He described a perfect storm of opportunities that led to Venture 13, starting with the building. It was built as the headquarters for the Canadian Forces Station Cobourg supply depot and was later a key building for the local school board before the amalgamations of the 1990s.
It stood vacant once the Transcom call centre left in 2011, and its upkeep cost the town $70,000 a year (even empty). At the same time, a coalition of innovation-focused organizations was seeking a joint operational centre, while the need for more post-secondary educational opportunities was being felt and a Federal mandate to develop technology-driven innovation was evident.
The ground floor consists of an Innovation Commons, Makers Lab and Venture Zone, ideal venues for public events, interactive workshops, technology demonstrations, lectures and seminars.
(NORTHUMBERLAND TODAY Cecilia Nasmith This display in the Maker Lab during the Venture 13 grand opening shows that the special camps Northumberland Makers will be organizing for children should be enjoyable as well as inspiring)
Already, 190 bookings are on the calendar (like the Maker Daycamp in June for young people aged nine to 12 and the sixth annual N100 competition for young entrepreneurs in September), and there is a state-of-the-art reserve-and-pay platform. Peacock expressed confidence that the cost-recovery features of Venture 13 will make it self-sustaining.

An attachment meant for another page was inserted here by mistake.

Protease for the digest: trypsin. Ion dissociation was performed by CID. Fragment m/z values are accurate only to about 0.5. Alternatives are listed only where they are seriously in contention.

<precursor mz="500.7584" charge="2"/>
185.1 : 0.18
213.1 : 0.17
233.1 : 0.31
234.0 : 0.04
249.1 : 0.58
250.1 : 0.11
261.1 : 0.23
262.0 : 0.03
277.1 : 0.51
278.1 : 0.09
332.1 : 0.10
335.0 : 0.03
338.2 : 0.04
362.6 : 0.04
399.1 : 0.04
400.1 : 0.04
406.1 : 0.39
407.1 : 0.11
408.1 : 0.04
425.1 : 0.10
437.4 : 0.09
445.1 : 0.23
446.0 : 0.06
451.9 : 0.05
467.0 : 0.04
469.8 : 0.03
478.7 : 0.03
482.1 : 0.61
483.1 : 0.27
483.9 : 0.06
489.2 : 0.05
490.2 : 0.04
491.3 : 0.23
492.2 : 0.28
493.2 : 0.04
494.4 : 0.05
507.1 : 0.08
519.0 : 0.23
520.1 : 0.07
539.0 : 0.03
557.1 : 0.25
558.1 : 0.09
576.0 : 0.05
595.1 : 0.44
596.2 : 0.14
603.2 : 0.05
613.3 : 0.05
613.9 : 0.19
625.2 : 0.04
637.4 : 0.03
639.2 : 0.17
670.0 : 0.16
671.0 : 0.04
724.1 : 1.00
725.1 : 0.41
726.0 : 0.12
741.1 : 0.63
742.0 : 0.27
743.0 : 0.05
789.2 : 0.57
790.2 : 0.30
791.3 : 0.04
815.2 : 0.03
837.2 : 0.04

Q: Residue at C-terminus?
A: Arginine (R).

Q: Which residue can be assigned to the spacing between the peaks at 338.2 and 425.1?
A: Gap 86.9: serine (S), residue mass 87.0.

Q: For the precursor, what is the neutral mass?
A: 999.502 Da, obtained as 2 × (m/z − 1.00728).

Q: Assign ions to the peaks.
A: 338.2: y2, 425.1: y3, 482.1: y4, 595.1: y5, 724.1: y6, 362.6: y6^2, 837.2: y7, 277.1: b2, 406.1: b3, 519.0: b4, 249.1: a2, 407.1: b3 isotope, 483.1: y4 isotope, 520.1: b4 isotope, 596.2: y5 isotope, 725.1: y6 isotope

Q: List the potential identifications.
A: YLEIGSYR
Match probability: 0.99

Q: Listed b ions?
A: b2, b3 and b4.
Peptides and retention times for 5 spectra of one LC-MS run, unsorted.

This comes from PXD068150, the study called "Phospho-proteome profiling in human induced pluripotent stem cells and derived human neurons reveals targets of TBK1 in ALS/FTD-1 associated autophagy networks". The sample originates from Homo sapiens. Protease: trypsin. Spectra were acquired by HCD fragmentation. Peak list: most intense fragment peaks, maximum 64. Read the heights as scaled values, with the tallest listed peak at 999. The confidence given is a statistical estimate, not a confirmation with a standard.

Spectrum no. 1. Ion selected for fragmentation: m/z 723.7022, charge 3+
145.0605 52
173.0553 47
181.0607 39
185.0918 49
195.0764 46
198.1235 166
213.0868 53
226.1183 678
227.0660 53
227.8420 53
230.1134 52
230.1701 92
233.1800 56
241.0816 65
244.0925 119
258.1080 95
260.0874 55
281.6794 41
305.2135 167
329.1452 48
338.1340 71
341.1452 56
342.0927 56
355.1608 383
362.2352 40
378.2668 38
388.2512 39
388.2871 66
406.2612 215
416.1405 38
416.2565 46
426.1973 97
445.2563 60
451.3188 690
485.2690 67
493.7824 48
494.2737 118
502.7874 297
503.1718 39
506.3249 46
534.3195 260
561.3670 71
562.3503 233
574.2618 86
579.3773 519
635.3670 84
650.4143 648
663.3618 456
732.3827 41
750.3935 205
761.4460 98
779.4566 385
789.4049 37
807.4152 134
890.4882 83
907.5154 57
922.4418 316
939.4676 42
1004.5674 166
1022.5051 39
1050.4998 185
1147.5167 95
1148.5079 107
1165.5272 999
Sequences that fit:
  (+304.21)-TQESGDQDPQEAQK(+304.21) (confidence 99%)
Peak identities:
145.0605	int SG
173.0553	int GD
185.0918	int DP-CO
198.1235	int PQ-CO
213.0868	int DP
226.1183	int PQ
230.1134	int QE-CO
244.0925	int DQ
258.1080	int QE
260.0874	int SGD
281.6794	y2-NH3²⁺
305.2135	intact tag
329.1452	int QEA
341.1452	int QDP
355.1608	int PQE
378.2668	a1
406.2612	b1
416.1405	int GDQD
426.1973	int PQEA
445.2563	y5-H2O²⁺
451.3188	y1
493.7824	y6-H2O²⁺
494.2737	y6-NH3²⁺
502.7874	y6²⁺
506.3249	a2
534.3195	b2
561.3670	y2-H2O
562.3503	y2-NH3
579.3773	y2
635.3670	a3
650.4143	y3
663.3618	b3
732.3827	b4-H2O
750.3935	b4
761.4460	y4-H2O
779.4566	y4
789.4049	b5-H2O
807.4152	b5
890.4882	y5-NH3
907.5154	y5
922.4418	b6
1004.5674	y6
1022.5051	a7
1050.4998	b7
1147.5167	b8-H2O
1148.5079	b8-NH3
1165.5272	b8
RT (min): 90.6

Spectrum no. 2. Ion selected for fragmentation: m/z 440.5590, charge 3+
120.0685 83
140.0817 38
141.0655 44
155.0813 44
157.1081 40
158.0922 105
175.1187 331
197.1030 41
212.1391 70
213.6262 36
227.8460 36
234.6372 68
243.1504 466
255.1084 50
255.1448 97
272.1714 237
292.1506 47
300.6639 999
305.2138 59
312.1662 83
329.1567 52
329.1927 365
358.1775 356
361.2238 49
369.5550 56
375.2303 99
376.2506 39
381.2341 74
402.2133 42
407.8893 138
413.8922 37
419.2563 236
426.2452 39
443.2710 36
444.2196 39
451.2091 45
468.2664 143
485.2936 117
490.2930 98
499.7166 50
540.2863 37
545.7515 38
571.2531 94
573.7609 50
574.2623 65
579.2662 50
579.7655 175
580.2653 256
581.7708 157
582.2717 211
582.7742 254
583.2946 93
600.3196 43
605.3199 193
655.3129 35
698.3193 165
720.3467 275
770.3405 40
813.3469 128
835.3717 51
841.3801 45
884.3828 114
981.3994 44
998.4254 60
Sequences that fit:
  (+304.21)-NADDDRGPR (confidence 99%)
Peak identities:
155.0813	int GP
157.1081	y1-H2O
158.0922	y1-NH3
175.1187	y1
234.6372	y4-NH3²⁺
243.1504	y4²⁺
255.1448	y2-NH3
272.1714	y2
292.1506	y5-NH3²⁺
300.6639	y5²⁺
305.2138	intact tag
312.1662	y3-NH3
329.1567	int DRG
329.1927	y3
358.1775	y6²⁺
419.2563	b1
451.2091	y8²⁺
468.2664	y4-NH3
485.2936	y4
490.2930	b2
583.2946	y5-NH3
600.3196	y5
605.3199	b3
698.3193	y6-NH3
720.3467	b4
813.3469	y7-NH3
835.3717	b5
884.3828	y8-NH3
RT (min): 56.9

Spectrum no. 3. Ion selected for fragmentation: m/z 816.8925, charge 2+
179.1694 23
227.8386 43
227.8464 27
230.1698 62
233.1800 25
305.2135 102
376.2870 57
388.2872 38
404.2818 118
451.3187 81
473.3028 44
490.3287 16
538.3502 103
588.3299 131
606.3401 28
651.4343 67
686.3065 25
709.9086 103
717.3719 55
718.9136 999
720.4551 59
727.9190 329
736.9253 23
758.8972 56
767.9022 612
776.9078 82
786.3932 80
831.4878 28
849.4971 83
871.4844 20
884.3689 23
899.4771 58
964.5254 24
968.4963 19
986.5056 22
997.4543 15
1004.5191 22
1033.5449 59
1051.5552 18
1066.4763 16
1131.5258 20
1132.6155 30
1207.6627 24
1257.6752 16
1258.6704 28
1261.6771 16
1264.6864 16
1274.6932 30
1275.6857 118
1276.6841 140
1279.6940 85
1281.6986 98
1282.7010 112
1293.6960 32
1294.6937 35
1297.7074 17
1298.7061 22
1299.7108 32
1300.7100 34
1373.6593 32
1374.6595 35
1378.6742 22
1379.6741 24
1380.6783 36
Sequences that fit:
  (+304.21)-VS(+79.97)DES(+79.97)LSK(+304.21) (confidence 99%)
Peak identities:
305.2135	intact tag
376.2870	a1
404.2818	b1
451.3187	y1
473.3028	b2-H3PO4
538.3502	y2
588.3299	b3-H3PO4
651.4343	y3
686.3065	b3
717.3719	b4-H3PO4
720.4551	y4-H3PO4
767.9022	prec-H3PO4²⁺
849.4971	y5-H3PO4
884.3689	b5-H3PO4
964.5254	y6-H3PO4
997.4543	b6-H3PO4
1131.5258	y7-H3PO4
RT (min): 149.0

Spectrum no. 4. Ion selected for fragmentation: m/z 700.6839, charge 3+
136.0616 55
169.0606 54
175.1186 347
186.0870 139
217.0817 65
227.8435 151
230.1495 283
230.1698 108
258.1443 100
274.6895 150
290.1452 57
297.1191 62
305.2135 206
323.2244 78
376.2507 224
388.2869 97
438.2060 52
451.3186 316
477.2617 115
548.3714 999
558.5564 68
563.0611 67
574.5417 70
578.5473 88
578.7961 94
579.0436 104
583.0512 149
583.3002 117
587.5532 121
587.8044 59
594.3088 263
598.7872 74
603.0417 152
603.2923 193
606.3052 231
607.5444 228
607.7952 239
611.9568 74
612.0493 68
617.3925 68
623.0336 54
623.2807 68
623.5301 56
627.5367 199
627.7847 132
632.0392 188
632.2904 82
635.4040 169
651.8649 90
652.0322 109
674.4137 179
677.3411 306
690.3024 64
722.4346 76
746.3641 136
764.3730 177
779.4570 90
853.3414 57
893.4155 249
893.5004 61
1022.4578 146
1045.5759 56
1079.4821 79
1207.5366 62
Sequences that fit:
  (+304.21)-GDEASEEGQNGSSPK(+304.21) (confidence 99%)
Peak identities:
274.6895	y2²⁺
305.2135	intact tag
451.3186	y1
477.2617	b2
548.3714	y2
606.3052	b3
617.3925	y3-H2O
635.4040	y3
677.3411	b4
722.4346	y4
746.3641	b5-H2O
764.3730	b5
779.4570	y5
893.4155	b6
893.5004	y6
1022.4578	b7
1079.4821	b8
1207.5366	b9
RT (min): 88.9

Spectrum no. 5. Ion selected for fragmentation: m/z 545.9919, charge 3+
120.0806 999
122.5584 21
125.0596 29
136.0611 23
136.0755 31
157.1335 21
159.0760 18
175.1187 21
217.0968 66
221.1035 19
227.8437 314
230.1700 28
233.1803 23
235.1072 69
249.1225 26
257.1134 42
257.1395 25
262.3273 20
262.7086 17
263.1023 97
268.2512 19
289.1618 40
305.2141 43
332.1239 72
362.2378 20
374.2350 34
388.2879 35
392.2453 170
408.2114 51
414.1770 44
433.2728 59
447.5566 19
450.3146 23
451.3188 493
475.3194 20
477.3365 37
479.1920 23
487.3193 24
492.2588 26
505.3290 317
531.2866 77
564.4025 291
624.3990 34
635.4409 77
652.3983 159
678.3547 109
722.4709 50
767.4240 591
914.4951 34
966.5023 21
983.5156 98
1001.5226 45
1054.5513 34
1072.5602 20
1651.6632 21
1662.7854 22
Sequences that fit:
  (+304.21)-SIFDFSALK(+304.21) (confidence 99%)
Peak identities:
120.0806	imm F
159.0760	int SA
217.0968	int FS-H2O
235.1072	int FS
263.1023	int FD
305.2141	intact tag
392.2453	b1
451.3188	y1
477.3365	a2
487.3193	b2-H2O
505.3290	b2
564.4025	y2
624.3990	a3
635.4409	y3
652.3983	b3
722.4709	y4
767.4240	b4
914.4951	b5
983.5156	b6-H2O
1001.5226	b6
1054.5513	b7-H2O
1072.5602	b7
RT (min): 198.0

Curtis pointed out that the Venture Zone provides exactly the kind of soft landing young entrepreneurs need, “a contemporary collaborative workspace for a comunity of innovators and entrepreneurs, a platform for creating acceleration.”
(NORTHUMBERLAND TODAY Cecilia Nasmith Among the features of the Venture Zone at Venture 13 is the Flex Office, an office space that any of its clients can use)
The Maker Lab is a place of prototyping and engineering, microfactory production by Venture Zone clients during the day. After hours, organization members pursue their own work with 3D printers, laser engravers, vinyl cutters, and circuit printers.
On the second floor, Cobourg Police Chief Kai Liu said, a 15,000-sq.-ft. space will be dedicated to the Cobourg Police Services Corporate Services division – with police operations remaining downtown – and a lounge area will allow them to host meetings and functions.
The division’s primary business has been Canada-wide criminal-background checks, and it is a growing enterprise. The only reason they haven’t hired more people is lack of space at the downtown headquarters. That will change, and their corps of 12 corporate-service employees is expected to quadruple by 2022.
Chief Liu said they have already made good use of the lecture hall by lining up a training session.
(NORTHUMBERLAND TODAY Cecilia Nasmith Northumberland Makers had a 3D printing demonstration going in the Maker Lab at the Venture 13 grand opening)
“We can hold police training here. Instead of sending officers to the Ontario Police College, it will send an instructor, and police services of the region can come here,” he said.
The Cobourg Police Service is almost unique in this kind of partnership, the chief added.